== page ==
US media giants are targeting Europe with their streamers but incumbent operators are making moves of their own. Tim Westcott, senior analyst for research powerhouse (and TBI sibling) Omdia, reveals the state of play at continental giant, RTL Group.
Luxembourg-based RTL Group has set the target of “building national streaming champions” in all of the markets in which it operates.
Its main subscription streaming platforms – RTL+ (formerly TV Now) in Germany and Videoland in the Netherlands – had 2.19 million subscribers at the end of 2020, which RTL plans to grow to between 5 and 7 million by 2025.On top of that, the group reported streaming revenue of €171m in 2020 and has set a target of €500m in five years. Annual content spending for the services will be €350 million by then.
Despite its increasing focus on streaming, the transition is not complete for RTL, which operates linear TV channels in all of its countries and owns the Fremantle production group, which delivered 15,000 hours of programming last year.
RTL’s majority-owned French network M6 has also agreed to merge with its larger competitor TF1 (both are shareholders in the Salto SVOD service), and a merger with Talpa in the Netherlands is also in the works.
Management at the group says that although there is a separate budget and a separate commissioning team, the streaming investments have not been carved out from the overall group total of around €1bn a year in Germany.
Streaming driving budgets
In fact, the launch into streaming has expanded the amount of content the group commissions and has increased the budget the company can invest at the high end.Typically, new commissions launch first on the streaming service and then migrate to free TV a few days or weeks afterward.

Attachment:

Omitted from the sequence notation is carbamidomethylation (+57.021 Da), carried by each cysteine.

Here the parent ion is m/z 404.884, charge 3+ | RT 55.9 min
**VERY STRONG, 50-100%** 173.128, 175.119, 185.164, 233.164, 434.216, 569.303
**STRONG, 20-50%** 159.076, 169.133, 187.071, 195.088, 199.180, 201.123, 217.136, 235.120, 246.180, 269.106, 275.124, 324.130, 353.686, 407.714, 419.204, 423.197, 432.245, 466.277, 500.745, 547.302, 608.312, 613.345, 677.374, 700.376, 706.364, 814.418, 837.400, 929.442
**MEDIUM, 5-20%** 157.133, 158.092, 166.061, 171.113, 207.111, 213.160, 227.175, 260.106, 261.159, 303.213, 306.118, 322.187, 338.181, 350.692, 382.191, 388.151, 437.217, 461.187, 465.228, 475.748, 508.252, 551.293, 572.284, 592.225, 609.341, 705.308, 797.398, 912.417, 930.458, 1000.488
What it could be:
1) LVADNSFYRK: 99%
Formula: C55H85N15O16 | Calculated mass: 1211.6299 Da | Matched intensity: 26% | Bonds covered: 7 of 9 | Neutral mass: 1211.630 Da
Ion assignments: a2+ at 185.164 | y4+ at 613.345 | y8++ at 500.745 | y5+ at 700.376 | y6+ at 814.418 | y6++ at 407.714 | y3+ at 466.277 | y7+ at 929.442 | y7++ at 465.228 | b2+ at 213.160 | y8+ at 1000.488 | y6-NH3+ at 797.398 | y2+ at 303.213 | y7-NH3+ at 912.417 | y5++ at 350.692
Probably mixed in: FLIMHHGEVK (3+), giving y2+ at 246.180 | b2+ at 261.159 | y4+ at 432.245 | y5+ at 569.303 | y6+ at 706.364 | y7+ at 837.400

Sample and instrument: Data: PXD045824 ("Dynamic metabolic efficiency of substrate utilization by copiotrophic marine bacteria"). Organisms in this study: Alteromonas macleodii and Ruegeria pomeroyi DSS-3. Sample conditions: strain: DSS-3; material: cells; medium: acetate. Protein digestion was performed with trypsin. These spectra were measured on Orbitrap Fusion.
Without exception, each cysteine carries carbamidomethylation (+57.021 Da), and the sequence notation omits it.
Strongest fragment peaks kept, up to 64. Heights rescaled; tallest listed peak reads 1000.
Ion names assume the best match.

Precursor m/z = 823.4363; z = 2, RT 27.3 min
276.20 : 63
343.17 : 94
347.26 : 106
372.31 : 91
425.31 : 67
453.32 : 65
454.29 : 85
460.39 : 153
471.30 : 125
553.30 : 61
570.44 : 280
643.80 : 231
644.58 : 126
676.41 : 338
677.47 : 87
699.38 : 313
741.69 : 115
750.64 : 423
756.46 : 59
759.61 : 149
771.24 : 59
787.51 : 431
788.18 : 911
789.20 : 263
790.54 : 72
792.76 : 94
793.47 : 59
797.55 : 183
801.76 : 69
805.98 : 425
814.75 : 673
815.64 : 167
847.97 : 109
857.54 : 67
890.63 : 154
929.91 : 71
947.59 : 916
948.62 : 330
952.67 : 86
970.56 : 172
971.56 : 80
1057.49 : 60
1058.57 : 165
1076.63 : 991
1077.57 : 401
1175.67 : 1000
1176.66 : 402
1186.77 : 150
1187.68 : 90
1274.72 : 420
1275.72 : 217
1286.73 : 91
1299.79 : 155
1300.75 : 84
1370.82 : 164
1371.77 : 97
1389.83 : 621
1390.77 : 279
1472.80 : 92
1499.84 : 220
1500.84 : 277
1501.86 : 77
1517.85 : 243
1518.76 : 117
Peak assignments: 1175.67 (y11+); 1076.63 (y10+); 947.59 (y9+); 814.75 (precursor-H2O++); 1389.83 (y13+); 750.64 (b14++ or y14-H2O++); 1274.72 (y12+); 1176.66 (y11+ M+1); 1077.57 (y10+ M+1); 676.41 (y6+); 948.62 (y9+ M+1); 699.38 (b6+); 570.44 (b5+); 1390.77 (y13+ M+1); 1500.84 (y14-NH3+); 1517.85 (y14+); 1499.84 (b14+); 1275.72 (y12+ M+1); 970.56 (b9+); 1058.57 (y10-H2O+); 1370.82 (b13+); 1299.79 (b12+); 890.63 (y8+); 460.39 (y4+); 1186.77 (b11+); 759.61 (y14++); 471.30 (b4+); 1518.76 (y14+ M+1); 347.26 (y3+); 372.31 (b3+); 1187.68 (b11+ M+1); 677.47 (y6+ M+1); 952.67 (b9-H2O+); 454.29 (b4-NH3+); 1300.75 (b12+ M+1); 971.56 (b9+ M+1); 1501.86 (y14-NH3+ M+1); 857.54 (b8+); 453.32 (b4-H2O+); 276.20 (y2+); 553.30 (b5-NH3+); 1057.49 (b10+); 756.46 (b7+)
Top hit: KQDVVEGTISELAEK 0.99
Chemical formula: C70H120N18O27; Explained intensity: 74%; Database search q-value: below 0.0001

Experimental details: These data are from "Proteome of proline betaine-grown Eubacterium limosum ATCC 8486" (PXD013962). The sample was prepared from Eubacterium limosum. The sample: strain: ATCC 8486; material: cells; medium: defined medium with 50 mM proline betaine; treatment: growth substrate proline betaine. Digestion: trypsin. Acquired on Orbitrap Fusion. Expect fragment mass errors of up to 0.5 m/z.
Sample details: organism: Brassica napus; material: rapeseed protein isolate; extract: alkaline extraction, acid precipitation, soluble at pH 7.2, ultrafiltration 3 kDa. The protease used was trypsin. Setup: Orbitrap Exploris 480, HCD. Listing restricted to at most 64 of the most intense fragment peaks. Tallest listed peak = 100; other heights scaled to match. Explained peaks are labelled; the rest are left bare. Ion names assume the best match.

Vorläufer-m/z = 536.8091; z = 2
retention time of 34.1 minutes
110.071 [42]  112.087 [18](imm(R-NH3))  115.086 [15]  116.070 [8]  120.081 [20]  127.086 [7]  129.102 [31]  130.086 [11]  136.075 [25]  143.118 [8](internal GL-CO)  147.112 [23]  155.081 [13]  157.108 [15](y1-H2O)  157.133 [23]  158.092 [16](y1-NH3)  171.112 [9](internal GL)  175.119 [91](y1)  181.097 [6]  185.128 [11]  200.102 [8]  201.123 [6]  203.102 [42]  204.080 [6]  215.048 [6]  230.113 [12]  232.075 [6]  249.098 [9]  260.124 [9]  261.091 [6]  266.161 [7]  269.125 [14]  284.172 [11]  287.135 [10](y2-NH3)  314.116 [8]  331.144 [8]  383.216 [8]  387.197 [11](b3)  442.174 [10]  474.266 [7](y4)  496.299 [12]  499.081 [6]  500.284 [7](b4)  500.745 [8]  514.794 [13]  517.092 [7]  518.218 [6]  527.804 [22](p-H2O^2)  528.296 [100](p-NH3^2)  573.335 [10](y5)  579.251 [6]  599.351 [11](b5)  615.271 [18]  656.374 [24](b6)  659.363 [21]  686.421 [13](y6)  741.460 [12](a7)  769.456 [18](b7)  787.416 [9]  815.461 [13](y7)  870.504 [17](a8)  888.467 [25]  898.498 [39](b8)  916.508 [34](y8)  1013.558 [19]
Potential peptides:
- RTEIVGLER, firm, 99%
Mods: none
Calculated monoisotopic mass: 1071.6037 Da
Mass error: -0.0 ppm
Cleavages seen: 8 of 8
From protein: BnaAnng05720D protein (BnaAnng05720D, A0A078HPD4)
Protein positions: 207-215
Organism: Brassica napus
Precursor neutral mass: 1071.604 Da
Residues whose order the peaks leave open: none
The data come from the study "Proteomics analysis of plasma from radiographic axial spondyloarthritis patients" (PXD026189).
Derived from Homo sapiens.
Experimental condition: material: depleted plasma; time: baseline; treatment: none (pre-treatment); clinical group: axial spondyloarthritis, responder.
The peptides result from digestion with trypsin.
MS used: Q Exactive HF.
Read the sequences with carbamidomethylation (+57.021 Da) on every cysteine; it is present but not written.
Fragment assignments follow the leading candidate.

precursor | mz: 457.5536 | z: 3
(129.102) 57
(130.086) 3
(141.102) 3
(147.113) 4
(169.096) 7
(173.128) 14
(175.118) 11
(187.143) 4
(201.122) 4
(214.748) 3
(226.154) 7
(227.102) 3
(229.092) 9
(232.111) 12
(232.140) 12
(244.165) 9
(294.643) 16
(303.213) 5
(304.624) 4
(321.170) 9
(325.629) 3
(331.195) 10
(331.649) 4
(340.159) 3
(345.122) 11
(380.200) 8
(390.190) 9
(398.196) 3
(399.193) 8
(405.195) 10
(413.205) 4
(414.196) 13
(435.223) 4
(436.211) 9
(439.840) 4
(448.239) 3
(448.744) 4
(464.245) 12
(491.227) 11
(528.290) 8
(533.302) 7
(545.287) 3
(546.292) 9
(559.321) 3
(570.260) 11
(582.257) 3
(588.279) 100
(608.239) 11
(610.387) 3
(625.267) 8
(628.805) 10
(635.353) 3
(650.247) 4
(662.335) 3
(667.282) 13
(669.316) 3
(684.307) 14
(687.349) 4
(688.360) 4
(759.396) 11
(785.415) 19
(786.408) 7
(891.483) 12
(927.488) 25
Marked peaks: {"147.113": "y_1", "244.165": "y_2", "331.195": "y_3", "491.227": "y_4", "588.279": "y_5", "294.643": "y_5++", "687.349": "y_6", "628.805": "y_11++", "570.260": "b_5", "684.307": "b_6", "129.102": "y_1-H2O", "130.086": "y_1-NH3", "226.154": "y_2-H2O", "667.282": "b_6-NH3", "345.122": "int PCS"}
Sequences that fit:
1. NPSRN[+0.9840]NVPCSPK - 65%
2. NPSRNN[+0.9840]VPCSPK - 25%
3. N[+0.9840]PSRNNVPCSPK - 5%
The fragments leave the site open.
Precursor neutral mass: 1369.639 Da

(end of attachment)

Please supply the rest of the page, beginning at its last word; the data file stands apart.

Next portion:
Some, such as the Prince Charming reality dating franchise, started online and found a niche on free TV while Bachelor has worked well with the streaming audience (which skews younger and more female) although it originated on the linear RTL channel.
RTL Germany has significantly extended its scripted drama this year, with at least five drama series and two comedies set to premiere.
These include a new version of the classic Sisi with Beta Film and comedy Herzogpark and the already-released drama from UFA Fiction, 8 Zeugen. Partly to appeal to a more male audience, UEFA Europa League and Conference league football has also been added this season in a three-year deal.
The excerpt above is from World TV Production Landscape Report – 2021, written by Omdia’s senior principal analyst for digital content & channels, Tim Westcott. To find out more about the production plans of the world’s biggest streamers and to read the report in full (via subscription), click here.